"It was a toss-up between the two peaks anyway," says the Seattle-based alpinist. "The events this past fall decided it for me." Seasoned high-alpine climbers Christine Boskoff and Charlie Fowler remain committed to summiting both Everest, in Nepal, and K2, in Pakistan, next year—though further military action in the region could force them to postpone.

Should Pakistan's Hindu Kush and Karakoram ranges drop off the adventure map entirely, the news might be most welcomed 900 miles east, in Nepal. Though this past spring Nepal's Tourism Ministry announced it would open nine peaks that had previously been off-limits to climbers, by September the nation allowed that the number of fall expeditions had plummeted from the usual 50 to 22. However, with a year-long celebration of the 50th anniversary of Tenzing Norgay and Edmund Hillary's first summiting of Everest set to begin in June, industry watchers suggest that the kingdom might enjoy an uptick in travelers. "Nepal is our biggest destination and 40 percent of our business, and we're pleased that we haven't seen a drop in bookings for 2002," says Andy Crisconi, owner of KE Adventure Travel. With new peaks to attempt and thinner crowds, the spring climbing and trekking season might well prove an unbeatable bargain. Says Lhawang Dhondup, partner at KathmanduÕs Nomad Expeditions: "There'll be a lot more competition among the trekking companies for a lot less clients."

Just as surely as the Big E will still draw backpackers and alpinists, terror or no terror, adventure travel is poised to continue the steady 6 percent per annum growth the market has seen for the last three years. Only the destinations have changed, not the desire. Just ask Chad McFadden. Assuming he can recover his gear from Pakistan by January, he hopes to head off on a climbing trip to Patagonia that same month. To him, the moments of gripping anxiety, such as those he felt while ducking Taliban sympathizers in the northern regions of Pakistan, are the reason he went to the Hindu Kush mountains in the first place. "The trip to Pakistan was cheap, awe-some, and at other times terrifying," he says. "And that's adventure travel."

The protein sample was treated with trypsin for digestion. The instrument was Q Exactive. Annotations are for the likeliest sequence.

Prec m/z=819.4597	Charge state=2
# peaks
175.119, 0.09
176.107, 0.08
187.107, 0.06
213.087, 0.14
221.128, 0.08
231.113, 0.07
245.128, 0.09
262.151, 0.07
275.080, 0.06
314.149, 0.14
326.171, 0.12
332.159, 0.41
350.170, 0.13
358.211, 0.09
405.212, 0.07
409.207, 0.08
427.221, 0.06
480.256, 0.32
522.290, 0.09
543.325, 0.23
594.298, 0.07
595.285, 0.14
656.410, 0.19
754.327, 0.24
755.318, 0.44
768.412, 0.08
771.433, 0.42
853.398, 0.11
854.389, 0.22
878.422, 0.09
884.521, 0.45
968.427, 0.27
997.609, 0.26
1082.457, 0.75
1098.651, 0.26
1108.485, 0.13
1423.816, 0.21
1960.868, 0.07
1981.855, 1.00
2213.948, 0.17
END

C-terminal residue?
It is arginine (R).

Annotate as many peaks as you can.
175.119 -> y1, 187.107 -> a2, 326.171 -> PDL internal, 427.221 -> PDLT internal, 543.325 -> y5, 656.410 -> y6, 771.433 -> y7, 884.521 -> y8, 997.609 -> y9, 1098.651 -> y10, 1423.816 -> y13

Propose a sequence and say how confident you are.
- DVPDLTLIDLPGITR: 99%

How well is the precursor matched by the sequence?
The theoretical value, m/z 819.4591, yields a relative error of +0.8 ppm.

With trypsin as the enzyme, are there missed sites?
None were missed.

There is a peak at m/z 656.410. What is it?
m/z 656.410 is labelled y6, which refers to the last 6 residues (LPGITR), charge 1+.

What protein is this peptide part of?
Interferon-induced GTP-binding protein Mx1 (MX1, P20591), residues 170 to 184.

Seeking adventure overseas? Before packing your haul bags, be sure to check the on-the-ground security situation at your destination. Beyond CNN, here's where to turn.


GroupThe Goods

Fees
iTravelSafe
613-742-6482
A daily e-mail intelligence report on 190 countries and a registry that will allow the company to pass on your location to the State Department during an earthquake, coup, or other crisis.
$30 for three months
Real World Rescue
consulting@realworldrescue.com
www.realworldrescue.comCustomized security briefings written by former U.S. intelligence agents, plus daily and weekly updates on destinations around the world.
$200-$5,000 for a complete security assessment.
$20-$100 for access to Internet documents.
U.S. Bureau of Consular Affairs
202-647-6575
www.travel.state.govFrequently updated travel warnings on 200 countries and regions.
Free
Canadian Consular Affairs Bureau
613-944-6788
www.voyage.gc.caTravel advisories published and updated for more than 180 countries.
Free
Hot Spots
www.airsecurity.comE-mail bulletins on travel- and security-related events from around the world. Includes warnings and advisories from the U.S., Canadian, and British governments.
Free